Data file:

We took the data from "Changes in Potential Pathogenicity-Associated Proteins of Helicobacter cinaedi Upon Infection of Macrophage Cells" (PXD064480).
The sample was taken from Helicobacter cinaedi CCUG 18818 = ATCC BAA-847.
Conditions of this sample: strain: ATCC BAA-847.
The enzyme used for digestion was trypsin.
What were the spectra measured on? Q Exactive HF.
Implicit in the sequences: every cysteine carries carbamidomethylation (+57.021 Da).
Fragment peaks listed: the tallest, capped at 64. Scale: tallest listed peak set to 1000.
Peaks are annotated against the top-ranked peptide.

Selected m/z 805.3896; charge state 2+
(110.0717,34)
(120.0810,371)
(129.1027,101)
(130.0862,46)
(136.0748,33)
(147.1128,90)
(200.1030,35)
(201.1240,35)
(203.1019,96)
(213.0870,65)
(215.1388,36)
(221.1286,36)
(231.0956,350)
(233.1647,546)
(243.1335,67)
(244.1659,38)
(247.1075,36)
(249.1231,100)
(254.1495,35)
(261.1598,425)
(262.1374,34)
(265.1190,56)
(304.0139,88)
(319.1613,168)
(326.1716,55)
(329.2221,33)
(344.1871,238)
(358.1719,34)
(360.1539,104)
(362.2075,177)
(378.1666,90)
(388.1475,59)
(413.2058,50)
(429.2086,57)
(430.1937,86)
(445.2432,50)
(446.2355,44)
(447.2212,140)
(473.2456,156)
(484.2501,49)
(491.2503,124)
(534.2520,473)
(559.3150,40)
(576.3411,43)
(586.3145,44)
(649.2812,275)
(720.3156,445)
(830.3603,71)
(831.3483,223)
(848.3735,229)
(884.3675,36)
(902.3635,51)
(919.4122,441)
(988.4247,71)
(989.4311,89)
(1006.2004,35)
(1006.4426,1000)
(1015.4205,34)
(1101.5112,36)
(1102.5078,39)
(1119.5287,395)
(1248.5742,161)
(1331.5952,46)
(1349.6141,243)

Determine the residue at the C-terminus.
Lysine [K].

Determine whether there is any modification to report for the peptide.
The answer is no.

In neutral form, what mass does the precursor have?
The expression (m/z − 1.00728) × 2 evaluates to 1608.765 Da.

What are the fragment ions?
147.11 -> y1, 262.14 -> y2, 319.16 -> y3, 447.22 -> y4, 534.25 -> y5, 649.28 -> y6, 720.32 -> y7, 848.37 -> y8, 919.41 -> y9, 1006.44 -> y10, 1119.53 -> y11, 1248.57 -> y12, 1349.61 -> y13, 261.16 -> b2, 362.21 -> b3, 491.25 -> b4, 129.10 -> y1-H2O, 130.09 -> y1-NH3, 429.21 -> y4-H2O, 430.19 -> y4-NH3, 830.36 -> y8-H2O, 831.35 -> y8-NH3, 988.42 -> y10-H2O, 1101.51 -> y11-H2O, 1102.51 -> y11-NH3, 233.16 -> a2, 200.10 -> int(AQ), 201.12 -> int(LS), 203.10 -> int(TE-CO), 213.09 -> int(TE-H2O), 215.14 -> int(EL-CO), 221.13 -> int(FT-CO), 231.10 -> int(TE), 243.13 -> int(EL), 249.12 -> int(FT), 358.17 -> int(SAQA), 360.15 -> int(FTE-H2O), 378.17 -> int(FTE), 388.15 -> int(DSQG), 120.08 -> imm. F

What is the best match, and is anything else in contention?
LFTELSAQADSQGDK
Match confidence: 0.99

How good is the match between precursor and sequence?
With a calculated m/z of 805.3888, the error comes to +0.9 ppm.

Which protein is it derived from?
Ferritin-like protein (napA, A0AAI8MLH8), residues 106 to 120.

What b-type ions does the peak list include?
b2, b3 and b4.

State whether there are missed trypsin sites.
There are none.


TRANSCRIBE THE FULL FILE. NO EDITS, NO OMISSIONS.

We took the data from "Changes in Potential Pathogenicity-Associated Proteins of Helicobacter cinaedi Upon Infection of Macrophage Cells" (PXD064480).
The sample was taken from Helicobacter cinaedi CCUG 18818 = ATCC BAA-847.
Conditions of this sample: strain: ATCC BAA-847.
The enzyme used for digestion was trypsin.
What were the spectra measured on? Q Exactive HF.
Implicit in the sequences: every cysteine carries carbamidomethylation (+57.021 Da).
Fragment peaks listed: the tallest, capped at 64. Scale: tallest listed peak set to 1000.
Peaks are annotated against the top-ranked peptide.

Selected m/z 805.3896; charge state 2+
(110.0717,34)
(120.0810,371)
(129.1027,101)
(130.0862,46)
(136.0748,33)
(147.1128,90)
(200.1030,35)
(201.1240,35)
(203.1019,96)
(213.0870,65)
(215.1388,36)
(221.1286,36)
(231.0956,350)
(233.1647,546)
(243.1335,67)
(244.1659,38)
(247.1075,36)
(249.1231,100)
(254.1495,35)
(261.1598,425)
(262.1374,34)
(265.1190,56)
(304.0139,88)
(319.1613,168)
(326.1716,55)
(329.2221,33)
(344.1871,238)
(358.1719,34)
(360.1539,104)
(362.2075,177)
(378.1666,90)
(388.1475,59)
(413.2058,50)
(429.2086,57)
(430.1937,86)
(445.2432,50)
(446.2355,44)
(447.2212,140)
(473.2456,156)
(484.2501,49)
(491.2503,124)
(534.2520,473)
(559.3150,40)
(576.3411,43)
(586.3145,44)
(649.2812,275)
(720.3156,445)
(830.3603,71)
(831.3483,223)
(848.3735,229)
(884.3675,36)
(902.3635,51)
(919.4122,441)
(988.4247,71)
(989.4311,89)
(1006.2004,35)
(1006.4426,1000)
(1015.4205,34)
(1101.5112,36)
(1102.5078,39)
(1119.5287,395)
(1248.5742,161)
(1331.5952,46)
(1349.6141,243)

Determine the residue at the C-terminus.
Lysine [K].

Determine whether there is any modification to report for the peptide.
The answer is no.

In neutral form, what mass does the precursor have?
The expression (m/z − 1.00728) × 2 evaluates to 1608.765 Da.

What are the fragment ions?
147.11 -> y1, 262.14 -> y2, 319.16 -> y3, 447.22 -> y4, 534.25 -> y5, 649.28 -> y6, 720.32 -> y7, 848.37 -> y8, 919.41 -> y9, 1006.44 -> y10, 1119.53 -> y11, 1248.57 -> y12, 1349.61 -> y13, 261.16 -> b2, 362.21 -> b3, 491.25 -> b4, 129.10 -> y1-H2O, 130.09 -> y1-NH3, 429.21 -> y4-H2O, 430.19 -> y4-NH3, 830.36 -> y8-H2O, 831.35 -> y8-NH3, 988.42 -> y10-H2O, 1101.51 -> y11-H2O, 1102.51 -> y11-NH3, 233.16 -> a2, 200.10 -> int(AQ), 201.12 -> int(LS), 203.10 -> int(TE-CO), 213.09 -> int(TE-H2O), 215.14 -> int(EL-CO), 221.13 -> int(FT-CO), 231.10 -> int(TE), 243.13 -> int(EL), 249.12 -> int(FT), 358.17 -> int(SAQA), 360.15 -> int(FTE-H2O), 378.17 -> int(FTE), 388.15 -> int(DSQG), 120.08 -> imm. F

What is the best match, and is anything else in contention?
LFTELSAQADSQGDK
Match confidence: 0.99

How good is the match between precursor and sequence?
With a calculated m/z of 805.3888, the error comes to +0.9 ppm.

Which protein is it derived from?
Ferritin-like protein (napA, A0AAI8MLH8), residues 106 to 120.

What b-type ions does the peak list include?
b2, b3 and b4.

State whether there are missed trypsin sites.
There are none.